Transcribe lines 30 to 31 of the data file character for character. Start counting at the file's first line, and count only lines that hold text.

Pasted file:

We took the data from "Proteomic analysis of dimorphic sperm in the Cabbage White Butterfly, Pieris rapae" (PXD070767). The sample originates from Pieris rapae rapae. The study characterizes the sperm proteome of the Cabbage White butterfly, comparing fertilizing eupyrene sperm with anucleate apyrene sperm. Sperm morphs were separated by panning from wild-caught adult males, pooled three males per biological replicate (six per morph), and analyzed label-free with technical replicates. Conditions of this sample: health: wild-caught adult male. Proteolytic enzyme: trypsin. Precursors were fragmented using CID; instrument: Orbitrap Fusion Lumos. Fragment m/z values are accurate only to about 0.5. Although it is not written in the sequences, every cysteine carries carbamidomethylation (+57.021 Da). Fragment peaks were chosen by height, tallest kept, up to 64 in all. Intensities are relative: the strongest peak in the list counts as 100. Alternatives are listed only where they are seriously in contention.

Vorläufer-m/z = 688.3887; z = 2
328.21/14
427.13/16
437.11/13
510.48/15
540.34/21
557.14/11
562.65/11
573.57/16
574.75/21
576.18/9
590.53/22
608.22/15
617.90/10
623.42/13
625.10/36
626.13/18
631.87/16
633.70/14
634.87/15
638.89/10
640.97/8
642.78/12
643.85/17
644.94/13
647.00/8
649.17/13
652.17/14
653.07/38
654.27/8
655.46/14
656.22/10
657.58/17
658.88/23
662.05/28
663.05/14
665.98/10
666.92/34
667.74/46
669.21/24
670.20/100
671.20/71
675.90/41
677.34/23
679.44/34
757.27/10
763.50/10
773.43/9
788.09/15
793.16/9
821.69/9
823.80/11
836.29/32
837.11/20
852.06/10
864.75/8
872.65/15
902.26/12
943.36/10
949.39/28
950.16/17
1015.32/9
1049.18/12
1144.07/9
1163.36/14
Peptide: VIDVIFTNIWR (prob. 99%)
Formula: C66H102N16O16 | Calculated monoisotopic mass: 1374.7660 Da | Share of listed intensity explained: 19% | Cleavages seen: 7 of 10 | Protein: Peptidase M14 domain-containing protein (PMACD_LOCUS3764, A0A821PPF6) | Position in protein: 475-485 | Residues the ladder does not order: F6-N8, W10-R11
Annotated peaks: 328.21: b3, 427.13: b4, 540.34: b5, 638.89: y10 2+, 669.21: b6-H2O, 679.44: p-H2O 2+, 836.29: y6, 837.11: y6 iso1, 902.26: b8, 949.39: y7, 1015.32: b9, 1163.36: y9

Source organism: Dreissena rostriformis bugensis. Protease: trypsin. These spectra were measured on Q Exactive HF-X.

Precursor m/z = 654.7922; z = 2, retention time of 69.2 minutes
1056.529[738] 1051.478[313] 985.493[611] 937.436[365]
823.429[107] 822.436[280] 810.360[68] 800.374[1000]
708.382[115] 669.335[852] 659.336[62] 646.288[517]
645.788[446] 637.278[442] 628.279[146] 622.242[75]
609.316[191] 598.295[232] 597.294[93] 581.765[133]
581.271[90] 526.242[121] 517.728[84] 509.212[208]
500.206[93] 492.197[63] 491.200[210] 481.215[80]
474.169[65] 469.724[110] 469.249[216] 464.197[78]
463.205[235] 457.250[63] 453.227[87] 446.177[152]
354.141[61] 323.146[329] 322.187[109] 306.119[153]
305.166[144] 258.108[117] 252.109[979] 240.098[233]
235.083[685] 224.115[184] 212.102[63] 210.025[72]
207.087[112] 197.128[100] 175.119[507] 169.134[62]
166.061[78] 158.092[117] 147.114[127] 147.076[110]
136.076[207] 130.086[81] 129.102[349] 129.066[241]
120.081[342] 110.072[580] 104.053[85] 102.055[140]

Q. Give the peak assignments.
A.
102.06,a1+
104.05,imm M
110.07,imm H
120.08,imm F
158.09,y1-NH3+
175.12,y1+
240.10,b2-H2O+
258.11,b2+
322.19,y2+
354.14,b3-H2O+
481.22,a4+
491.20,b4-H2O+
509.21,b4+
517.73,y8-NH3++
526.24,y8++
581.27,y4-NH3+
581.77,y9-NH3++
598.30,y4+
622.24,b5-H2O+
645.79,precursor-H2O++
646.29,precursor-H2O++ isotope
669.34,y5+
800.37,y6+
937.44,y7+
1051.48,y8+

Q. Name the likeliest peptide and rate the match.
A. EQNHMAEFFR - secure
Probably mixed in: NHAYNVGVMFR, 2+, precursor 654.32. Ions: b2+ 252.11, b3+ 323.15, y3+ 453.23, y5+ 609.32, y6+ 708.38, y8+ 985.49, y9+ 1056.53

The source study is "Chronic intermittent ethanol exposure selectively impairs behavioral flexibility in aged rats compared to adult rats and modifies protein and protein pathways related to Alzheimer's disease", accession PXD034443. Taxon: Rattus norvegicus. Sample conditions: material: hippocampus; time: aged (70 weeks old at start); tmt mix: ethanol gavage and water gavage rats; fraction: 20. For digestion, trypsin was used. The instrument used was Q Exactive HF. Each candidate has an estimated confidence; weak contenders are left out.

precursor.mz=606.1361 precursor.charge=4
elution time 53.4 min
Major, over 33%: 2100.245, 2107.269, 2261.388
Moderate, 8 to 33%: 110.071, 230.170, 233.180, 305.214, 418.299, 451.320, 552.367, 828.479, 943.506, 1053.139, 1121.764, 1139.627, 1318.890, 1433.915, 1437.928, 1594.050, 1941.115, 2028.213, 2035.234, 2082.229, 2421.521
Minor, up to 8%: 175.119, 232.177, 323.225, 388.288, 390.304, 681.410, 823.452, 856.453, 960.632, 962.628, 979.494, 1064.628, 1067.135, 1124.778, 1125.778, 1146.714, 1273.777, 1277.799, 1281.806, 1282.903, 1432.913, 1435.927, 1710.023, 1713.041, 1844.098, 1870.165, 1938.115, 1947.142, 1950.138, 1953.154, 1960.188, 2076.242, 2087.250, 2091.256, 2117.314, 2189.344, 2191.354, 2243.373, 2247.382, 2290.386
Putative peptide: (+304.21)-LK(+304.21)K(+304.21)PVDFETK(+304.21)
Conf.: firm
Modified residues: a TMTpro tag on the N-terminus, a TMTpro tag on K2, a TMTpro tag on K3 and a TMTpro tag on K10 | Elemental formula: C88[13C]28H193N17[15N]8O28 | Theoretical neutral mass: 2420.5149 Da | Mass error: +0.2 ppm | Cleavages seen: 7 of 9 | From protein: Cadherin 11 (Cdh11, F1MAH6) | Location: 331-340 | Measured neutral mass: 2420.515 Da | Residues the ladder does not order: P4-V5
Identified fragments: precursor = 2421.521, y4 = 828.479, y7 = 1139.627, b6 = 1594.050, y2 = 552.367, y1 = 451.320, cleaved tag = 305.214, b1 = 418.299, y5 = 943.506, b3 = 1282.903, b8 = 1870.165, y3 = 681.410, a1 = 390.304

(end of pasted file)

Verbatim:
653.07/38
654.27/8